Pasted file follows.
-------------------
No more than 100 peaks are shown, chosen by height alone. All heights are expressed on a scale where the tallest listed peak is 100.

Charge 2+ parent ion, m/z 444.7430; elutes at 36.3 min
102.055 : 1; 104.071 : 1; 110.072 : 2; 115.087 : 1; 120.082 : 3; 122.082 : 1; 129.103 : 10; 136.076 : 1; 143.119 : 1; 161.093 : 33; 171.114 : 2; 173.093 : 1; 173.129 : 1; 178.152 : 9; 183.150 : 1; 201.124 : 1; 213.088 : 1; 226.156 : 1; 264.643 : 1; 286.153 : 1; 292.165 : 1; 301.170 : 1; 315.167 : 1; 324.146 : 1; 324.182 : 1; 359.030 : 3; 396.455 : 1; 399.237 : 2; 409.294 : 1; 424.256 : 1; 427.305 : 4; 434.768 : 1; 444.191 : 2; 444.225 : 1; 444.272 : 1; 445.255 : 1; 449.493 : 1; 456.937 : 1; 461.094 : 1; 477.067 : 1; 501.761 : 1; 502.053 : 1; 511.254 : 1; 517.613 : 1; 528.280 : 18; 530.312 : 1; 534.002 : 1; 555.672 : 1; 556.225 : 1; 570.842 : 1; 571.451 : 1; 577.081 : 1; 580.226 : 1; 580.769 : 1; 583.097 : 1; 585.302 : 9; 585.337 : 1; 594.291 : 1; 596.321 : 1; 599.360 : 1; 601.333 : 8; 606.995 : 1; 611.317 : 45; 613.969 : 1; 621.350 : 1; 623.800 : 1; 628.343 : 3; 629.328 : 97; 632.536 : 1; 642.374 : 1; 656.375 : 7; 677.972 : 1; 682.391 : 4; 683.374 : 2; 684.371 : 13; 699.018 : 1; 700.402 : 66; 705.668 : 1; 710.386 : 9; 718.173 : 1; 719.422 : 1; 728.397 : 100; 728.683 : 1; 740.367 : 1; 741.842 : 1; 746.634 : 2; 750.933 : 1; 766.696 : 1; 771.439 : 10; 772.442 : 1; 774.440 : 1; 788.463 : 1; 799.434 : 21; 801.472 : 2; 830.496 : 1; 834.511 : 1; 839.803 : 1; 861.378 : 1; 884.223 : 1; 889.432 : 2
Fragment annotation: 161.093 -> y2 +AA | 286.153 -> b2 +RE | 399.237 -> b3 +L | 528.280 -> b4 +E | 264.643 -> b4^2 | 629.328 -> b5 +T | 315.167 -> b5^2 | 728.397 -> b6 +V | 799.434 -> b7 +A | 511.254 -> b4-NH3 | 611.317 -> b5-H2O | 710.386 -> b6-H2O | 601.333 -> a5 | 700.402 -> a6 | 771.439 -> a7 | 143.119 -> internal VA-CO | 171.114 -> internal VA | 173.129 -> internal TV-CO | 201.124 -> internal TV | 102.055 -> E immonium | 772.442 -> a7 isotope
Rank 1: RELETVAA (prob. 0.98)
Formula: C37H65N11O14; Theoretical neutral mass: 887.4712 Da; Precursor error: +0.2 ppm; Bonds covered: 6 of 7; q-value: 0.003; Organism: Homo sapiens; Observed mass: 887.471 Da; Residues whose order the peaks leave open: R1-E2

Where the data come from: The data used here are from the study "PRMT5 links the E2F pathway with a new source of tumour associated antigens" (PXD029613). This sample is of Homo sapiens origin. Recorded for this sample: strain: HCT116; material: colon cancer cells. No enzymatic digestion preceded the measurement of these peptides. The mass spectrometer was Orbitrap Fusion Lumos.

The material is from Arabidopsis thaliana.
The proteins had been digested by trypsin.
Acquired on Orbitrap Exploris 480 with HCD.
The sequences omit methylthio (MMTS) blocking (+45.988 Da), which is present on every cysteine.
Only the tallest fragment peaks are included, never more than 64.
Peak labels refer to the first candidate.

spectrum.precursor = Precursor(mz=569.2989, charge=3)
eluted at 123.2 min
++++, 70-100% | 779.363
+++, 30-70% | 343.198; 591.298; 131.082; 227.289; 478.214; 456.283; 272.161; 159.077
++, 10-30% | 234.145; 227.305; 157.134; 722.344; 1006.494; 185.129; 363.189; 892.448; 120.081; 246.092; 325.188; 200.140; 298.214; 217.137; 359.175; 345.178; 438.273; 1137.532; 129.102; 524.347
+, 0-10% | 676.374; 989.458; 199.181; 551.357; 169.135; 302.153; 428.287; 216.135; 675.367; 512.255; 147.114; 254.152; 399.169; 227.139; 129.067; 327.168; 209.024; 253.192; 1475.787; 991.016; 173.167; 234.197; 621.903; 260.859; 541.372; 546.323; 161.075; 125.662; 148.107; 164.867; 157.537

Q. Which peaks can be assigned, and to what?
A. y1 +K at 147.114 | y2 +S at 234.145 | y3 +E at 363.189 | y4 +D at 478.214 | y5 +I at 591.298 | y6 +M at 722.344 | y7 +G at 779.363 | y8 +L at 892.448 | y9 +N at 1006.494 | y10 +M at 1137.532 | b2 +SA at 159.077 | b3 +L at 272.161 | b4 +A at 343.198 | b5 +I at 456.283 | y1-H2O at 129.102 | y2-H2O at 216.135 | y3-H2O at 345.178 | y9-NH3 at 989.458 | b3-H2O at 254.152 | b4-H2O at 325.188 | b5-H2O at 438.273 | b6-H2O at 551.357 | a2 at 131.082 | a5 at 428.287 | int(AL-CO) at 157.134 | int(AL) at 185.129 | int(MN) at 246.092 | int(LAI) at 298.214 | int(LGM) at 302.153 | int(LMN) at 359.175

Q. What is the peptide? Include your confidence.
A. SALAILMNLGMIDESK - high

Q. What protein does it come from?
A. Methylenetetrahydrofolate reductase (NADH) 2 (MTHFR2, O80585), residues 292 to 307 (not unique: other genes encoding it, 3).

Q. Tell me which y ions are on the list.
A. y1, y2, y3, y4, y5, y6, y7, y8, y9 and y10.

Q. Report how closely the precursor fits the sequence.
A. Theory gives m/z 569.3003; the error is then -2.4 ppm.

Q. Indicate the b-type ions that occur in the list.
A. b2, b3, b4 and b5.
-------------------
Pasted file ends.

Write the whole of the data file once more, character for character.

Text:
No more than 100 peaks are shown, chosen by height alone. All heights are expressed on a scale where the tallest listed peak is 100.

Charge 2+ parent ion, m/z 444.7430; elutes at 36.3 min
102.055 : 1; 104.071 : 1; 110.072 : 2; 115.087 : 1; 120.082 : 3; 122.082 : 1; 129.103 : 10; 136.076 : 1; 143.119 : 1; 161.093 : 33; 171.114 : 2; 173.093 : 1; 173.129 : 1; 178.152 : 9; 183.150 : 1; 201.124 : 1; 213.088 : 1; 226.156 : 1; 264.643 : 1; 286.153 : 1; 292.165 : 1; 301.170 : 1; 315.167 : 1; 324.146 : 1; 324.182 : 1; 359.030 : 3; 396.455 : 1; 399.237 : 2; 409.294 : 1; 424.256 : 1; 427.305 : 4; 434.768 : 1; 444.191 : 2; 444.225 : 1; 444.272 : 1; 445.255 : 1; 449.493 : 1; 456.937 : 1; 461.094 : 1; 477.067 : 1; 501.761 : 1; 502.053 : 1; 511.254 : 1; 517.613 : 1; 528.280 : 18; 530.312 : 1; 534.002 : 1; 555.672 : 1; 556.225 : 1; 570.842 : 1; 571.451 : 1; 577.081 : 1; 580.226 : 1; 580.769 : 1; 583.097 : 1; 585.302 : 9; 585.337 : 1; 594.291 : 1; 596.321 : 1; 599.360 : 1; 601.333 : 8; 606.995 : 1; 611.317 : 45; 613.969 : 1; 621.350 : 1; 623.800 : 1; 628.343 : 3; 629.328 : 97; 632.536 : 1; 642.374 : 1; 656.375 : 7; 677.972 : 1; 682.391 : 4; 683.374 : 2; 684.371 : 13; 699.018 : 1; 700.402 : 66; 705.668 : 1; 710.386 : 9; 718.173 : 1; 719.422 : 1; 728.397 : 100; 728.683 : 1; 740.367 : 1; 741.842 : 1; 746.634 : 2; 750.933 : 1; 766.696 : 1; 771.439 : 10; 772.442 : 1; 774.440 : 1; 788.463 : 1; 799.434 : 21; 801.472 : 2; 830.496 : 1; 834.511 : 1; 839.803 : 1; 861.378 : 1; 884.223 : 1; 889.432 : 2
Fragment annotation: 161.093 -> y2 +AA | 286.153 -> b2 +RE | 399.237 -> b3 +L | 528.280 -> b4 +E | 264.643 -> b4^2 | 629.328 -> b5 +T | 315.167 -> b5^2 | 728.397 -> b6 +V | 799.434 -> b7 +A | 511.254 -> b4-NH3 | 611.317 -> b5-H2O | 710.386 -> b6-H2O | 601.333 -> a5 | 700.402 -> a6 | 771.439 -> a7 | 143.119 -> internal VA-CO | 171.114 -> internal VA | 173.129 -> internal TV-CO | 201.124 -> internal TV | 102.055 -> E immonium | 772.442 -> a7 isotope
Rank 1: RELETVAA (prob. 0.98)
Formula: C37H65N11O14; Theoretical neutral mass: 887.4712 Da; Precursor error: +0.2 ppm; Bonds covered: 6 of 7; q-value: 0.003; Organism: Homo sapiens; Observed mass: 887.471 Da; Residues whose order the peaks leave open: R1-E2

Where the data come from: The data used here are from the study "PRMT5 links the E2F pathway with a new source of tumour associated antigens" (PXD029613). This sample is of Homo sapiens origin. Recorded for this sample: strain: HCT116; material: colon cancer cells. No enzymatic digestion preceded the measurement of these peptides. The mass spectrometer was Orbitrap Fusion Lumos.

The material is from Arabidopsis thaliana.
The proteins had been digested by trypsin.
Acquired on Orbitrap Exploris 480 with HCD.
The sequences omit methylthio (MMTS) blocking (+45.988 Da), which is present on every cysteine.
Only the tallest fragment peaks are included, never more than 64.
Peak labels refer to the first candidate.

spectrum.precursor = Precursor(mz=569.2989, charge=3)
eluted at 123.2 min
++++, 70-100% | 779.363
+++, 30-70% | 343.198; 591.298; 131.082; 227.289; 478.214; 456.283; 272.161; 159.077
++, 10-30% | 234.145; 227.305; 157.134; 722.344; 1006.494; 185.129; 363.189; 892.448; 120.081; 246.092; 325.188; 200.140; 298.214; 217.137; 359.175; 345.178; 438.273; 1137.532; 129.102; 524.347
+, 0-10% | 676.374; 989.458; 199.181; 551.357; 169.135; 302.153; 428.287; 216.135; 675.367; 512.255; 147.114; 254.152; 399.169; 227.139; 129.067; 327.168; 209.024; 253.192; 1475.787; 991.016; 173.167; 234.197; 621.903; 260.859; 541.372; 546.323; 161.075; 125.662; 148.107; 164.867; 157.537

Q. Which peaks can be assigned, and to what?
A. y1 +K at 147.114 | y2 +S at 234.145 | y3 +E at 363.189 | y4 +D at 478.214 | y5 +I at 591.298 | y6 +M at 722.344 | y7 +G at 779.363 | y8 +L at 892.448 | y9 +N at 1006.494 | y10 +M at 1137.532 | b2 +SA at 159.077 | b3 +L at 272.161 | b4 +A at 343.198 | b5 +I at 456.283 | y1-H2O at 129.102 | y2-H2O at 216.135 | y3-H2O at 345.178 | y9-NH3 at 989.458 | b3-H2O at 254.152 | b4-H2O at 325.188 | b5-H2O at 438.273 | b6-H2O at 551.357 | a2 at 131.082 | a5 at 428.287 | int(AL-CO) at 157.134 | int(AL) at 185.129 | int(MN) at 246.092 | int(LAI) at 298.214 | int(LGM) at 302.153 | int(LMN) at 359.175

Q. What is the peptide? Include your confidence.
A. SALAILMNLGMIDESK - high

Q. What protein does it come from?
A. Methylenetetrahydrofolate reductase (NADH) 2 (MTHFR2, O80585), residues 292 to 307 (not unique: other genes encoding it, 3).

Q. Tell me which y ions are on the list.
A. y1, y2, y3, y4, y5, y6, y7, y8, y9 and y10.

Q. Report how closely the precursor fits the sequence.
A. Theory gives m/z 569.3003; the error is then -2.4 ppm.

Q. Indicate the b-type ions that occur in the list.
A. b2, b3, b4 and b5.